Take Control of Thanksgiving, and Enjoy

Thanksgiving dinner is surprisingly simple to make. Most of the feast can be done ahead -- you can relax and enjoy the feast, too.

Sure, once upon a time I was afraid of serving a dry, overcooked bird and lumpy gravy. But once I realized how simple the meal actually is (I bought a meat thermometer and a strainer), I seized control of the holiday. I make Thanksgiving dinner every year, and whether it's for two or 12, the work is essentially the same.

4 days before the feast...

  • Shop for food.

3 days before the holiday...

  • Prep food.

Thanksgiving Day...

  • Do very little cooking.
  • Put the turkey in the oven and go for a long walk or take a bubble bath.

A few reasons why I am grateful that I'm in charge of Thanksgiving dinner...

  • When you're in charge, you can have it your way and keep unwanted traditions at bay -- like salad. What's with serving a green salad on Thanksgiving? Can we not have one meal that doesn't come with a salad?
  • Thanksgiving dinner, unlike a dinner party, is served at an approximate time -- when the turkey is done. This is a no-stress situation. If you set out a platter of cheese, veggies, and dip, you can keep the crowds placated for a couple hours.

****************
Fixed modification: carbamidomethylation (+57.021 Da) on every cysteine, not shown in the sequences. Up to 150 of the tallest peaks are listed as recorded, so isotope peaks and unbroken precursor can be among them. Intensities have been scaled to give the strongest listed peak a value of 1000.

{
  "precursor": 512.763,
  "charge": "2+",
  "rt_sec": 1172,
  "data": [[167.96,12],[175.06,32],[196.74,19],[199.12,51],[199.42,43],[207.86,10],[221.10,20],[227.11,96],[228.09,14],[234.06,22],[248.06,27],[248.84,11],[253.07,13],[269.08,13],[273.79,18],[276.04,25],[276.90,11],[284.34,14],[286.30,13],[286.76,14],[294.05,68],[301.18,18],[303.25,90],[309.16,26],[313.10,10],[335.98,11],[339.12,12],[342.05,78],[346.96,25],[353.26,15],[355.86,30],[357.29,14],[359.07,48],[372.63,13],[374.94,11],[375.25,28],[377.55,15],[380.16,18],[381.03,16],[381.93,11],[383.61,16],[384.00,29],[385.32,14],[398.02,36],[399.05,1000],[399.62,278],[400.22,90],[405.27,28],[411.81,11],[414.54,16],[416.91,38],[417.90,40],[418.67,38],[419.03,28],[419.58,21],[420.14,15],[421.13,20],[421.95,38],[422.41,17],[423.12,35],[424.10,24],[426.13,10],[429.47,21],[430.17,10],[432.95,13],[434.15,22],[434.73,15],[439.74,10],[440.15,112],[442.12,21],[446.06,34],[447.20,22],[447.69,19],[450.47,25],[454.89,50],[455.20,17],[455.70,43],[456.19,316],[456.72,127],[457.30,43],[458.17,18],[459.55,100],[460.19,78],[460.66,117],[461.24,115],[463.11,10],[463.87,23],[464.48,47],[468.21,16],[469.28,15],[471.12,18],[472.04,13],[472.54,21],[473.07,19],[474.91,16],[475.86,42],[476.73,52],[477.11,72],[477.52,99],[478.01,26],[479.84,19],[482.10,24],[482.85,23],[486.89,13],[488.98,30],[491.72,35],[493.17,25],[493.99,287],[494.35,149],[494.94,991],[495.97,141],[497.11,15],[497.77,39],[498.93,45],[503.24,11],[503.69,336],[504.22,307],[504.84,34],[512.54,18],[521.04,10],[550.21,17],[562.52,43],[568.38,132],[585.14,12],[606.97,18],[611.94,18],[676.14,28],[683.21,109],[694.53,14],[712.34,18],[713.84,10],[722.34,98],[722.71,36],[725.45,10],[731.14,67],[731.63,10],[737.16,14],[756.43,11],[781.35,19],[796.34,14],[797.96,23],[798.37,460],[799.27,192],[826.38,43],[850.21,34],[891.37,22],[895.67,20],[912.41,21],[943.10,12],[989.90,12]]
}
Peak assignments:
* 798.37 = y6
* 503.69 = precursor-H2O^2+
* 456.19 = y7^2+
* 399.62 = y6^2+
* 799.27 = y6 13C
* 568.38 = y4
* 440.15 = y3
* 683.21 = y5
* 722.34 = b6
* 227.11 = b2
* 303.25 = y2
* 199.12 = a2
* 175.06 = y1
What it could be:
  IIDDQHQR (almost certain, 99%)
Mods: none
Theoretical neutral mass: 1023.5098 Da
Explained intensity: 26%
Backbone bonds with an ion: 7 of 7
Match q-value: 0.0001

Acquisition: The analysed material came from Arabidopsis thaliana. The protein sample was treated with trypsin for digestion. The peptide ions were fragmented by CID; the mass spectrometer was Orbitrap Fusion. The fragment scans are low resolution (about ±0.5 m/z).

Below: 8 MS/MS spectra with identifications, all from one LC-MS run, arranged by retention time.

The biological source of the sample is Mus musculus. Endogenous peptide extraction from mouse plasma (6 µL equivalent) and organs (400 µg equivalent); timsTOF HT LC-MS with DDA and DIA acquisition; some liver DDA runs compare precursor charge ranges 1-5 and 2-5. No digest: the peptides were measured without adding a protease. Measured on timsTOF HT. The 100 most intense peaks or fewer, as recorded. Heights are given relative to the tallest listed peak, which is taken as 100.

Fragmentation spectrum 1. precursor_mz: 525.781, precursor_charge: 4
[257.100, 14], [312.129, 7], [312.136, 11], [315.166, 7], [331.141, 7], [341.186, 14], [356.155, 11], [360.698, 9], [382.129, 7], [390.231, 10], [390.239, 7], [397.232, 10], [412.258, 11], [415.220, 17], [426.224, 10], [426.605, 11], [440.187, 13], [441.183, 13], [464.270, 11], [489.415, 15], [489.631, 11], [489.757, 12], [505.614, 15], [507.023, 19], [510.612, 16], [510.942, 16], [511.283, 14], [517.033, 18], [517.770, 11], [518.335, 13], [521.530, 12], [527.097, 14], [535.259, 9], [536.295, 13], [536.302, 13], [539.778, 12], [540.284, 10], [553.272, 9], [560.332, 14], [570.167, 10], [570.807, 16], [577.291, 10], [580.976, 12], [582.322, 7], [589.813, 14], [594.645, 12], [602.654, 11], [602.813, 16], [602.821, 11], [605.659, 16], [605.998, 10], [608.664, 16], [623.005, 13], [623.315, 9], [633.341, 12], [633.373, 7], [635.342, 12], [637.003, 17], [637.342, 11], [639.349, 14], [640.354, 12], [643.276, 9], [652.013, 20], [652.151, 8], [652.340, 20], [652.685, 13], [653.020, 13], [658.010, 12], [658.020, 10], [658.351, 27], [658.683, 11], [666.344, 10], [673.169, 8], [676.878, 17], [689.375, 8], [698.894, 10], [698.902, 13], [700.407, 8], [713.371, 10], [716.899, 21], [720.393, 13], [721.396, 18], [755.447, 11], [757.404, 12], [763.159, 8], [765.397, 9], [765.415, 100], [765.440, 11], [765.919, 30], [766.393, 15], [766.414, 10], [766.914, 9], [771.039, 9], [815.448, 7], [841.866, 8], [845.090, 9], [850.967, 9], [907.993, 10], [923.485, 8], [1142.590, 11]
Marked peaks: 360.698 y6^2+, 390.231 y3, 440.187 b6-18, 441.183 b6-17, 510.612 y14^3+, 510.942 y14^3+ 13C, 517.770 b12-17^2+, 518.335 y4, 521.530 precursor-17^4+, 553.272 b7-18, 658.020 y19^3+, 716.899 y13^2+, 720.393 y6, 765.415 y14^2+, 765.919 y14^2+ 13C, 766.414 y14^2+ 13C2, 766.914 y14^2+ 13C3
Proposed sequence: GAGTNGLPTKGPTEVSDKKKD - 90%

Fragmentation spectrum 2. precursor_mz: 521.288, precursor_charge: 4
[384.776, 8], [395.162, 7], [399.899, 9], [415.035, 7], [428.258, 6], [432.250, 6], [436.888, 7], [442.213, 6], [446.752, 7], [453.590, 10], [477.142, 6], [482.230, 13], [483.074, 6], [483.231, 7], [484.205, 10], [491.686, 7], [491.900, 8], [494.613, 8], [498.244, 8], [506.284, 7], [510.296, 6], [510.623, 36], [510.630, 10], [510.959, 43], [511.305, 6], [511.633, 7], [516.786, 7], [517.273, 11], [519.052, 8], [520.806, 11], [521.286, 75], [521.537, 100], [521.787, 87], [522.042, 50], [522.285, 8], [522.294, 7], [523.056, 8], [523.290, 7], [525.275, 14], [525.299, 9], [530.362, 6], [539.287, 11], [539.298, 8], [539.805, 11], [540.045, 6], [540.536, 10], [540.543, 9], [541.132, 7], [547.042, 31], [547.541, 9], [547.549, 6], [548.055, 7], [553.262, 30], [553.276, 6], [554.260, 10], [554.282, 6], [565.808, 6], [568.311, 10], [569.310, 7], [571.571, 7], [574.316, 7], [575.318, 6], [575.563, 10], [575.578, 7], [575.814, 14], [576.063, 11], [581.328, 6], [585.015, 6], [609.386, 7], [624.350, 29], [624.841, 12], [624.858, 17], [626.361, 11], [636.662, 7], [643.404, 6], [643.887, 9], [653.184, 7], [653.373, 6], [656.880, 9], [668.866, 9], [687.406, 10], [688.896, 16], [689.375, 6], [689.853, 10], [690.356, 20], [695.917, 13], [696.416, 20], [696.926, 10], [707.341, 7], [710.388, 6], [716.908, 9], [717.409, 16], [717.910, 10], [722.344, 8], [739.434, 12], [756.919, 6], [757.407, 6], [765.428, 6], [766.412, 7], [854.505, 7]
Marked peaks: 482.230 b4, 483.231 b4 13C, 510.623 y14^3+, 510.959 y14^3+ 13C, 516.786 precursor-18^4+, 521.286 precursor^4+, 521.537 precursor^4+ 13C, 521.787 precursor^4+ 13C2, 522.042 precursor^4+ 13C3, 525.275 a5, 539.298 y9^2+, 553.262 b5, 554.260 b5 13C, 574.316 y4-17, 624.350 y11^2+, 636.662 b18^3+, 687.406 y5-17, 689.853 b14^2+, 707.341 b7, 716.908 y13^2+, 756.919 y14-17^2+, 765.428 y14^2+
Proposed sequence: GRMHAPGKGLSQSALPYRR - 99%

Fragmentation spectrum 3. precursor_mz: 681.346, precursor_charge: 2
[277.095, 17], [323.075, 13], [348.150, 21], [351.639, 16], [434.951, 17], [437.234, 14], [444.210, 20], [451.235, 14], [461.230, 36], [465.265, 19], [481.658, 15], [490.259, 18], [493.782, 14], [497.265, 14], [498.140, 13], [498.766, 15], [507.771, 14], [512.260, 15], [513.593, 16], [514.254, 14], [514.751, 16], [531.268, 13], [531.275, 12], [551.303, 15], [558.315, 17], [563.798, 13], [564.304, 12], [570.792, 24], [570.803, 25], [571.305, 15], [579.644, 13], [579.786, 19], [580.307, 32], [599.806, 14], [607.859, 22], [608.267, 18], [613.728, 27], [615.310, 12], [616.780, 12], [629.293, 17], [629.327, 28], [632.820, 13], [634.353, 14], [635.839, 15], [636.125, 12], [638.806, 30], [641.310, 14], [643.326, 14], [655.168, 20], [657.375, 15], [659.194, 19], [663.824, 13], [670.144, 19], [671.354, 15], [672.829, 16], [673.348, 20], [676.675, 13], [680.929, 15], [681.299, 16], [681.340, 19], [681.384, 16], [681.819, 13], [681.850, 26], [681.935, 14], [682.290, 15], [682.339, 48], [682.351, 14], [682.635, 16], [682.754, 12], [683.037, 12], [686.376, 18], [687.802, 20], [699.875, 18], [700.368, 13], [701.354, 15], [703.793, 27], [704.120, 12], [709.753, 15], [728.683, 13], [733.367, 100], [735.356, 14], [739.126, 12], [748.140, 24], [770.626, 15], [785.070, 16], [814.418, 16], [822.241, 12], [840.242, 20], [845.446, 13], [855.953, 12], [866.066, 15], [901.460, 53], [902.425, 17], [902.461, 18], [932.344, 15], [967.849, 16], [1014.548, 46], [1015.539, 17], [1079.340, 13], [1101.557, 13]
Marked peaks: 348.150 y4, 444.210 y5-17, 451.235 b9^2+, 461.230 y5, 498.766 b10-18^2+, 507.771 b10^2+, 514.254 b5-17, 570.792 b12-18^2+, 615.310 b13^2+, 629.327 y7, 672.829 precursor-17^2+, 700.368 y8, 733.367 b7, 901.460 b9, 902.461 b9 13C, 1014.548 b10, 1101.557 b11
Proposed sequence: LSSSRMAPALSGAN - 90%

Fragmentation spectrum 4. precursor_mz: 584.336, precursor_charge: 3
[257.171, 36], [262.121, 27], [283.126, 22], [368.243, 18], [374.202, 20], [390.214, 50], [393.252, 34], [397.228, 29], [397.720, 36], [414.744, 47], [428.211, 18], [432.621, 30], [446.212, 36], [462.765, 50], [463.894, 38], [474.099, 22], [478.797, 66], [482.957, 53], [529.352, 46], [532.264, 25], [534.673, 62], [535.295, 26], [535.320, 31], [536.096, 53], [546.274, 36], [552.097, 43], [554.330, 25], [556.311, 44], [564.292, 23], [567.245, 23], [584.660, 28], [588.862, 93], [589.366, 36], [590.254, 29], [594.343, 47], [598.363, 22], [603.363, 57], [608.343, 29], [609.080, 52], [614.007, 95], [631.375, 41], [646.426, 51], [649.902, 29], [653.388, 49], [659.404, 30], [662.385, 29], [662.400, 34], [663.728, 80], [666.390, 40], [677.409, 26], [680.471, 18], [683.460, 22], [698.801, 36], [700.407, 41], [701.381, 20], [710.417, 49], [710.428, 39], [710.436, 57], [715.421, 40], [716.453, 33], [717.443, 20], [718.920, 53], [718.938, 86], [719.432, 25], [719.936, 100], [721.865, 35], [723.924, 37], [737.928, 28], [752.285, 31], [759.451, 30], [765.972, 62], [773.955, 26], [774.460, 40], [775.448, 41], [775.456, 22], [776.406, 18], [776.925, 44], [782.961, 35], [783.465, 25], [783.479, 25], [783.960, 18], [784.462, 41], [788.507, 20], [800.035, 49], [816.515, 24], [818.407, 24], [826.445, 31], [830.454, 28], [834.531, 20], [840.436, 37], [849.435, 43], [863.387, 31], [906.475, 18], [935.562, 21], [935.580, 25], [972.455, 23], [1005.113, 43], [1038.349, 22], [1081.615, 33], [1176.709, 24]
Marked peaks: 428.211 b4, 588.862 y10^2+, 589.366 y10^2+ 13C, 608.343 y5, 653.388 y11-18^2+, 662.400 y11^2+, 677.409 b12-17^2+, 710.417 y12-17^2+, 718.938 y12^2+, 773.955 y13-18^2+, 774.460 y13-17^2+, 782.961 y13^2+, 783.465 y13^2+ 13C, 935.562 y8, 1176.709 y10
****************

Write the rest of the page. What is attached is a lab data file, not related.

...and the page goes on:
• People show up early, and, seeing that you are making some wonderful food, immediately pitch in to help with other tasks, from fetching drinks (one for you, of course!) to setting the table to taking out the trash. Then folks will hang around in the kitchen to chat and keep you company, and in general create a festive, party atmosphere.
  • The hostess gets all the glory and does no dishes. Which would you rather choose? I can't drag my gravy-laden body to the kitchen for cleanup duty after eating seven different dishes. Napping, however, I can manage.

I'm telling you, making this meal is a win-win situation.

Herb-Butter Roast Turkey

Pear-Pecan Stuffing

Pan Gravy

Mashed Sweet Potatoes with Caramelized Onions

Green Bean Bake Revisited

Zinfandel Cranberry Sauce

Pumpkin Hazelnut Pie

Three days ahead...

  • If turkey is frozen, place it in the refrigerator to thaw. This can take two days.

Two days ahead...

One day ahead...

  • Make the Pumpkin Hazelnut Pie.
  • Toast the bread cubes and pecan pieces for the stuffing.
  • Make the Mashed Sweet Potatoes with Caramelized Onions.
  • Cook the onions, mushrooms, and green beans through step 2 for the Green Bean Bake Revisited.

Four hours before guests arrive...

  • Assemble the stuffing and get the turkey into the oven.

Two hours before guests arrive...

  • Set the table if you have not already done so.
  • Start basting the turkey with its juices every 30 minutes. Add water to pan if it dries out.

5 days before Thanksgiving...

  • Clean the house.
  • Make a centerpiece.

Centerpiece Ideas

As guests arrive...

  • Provide purchased appetizers and snacks, such as cheese and crackers.
  • Enlist help in finishing table set up and a making a beverage station.

When the turkey is done...

  • Use both the oven and microwave to reheat side dishes.
  • Transfer the turkey to a carving platter and cover with foil to keep it warm.
  • Make the gravy.

Thirty minutes after eating...

  • Be sure to get primo napping seat in front of the fire.
  • Let most closely related guests oversee kitchen cleanup.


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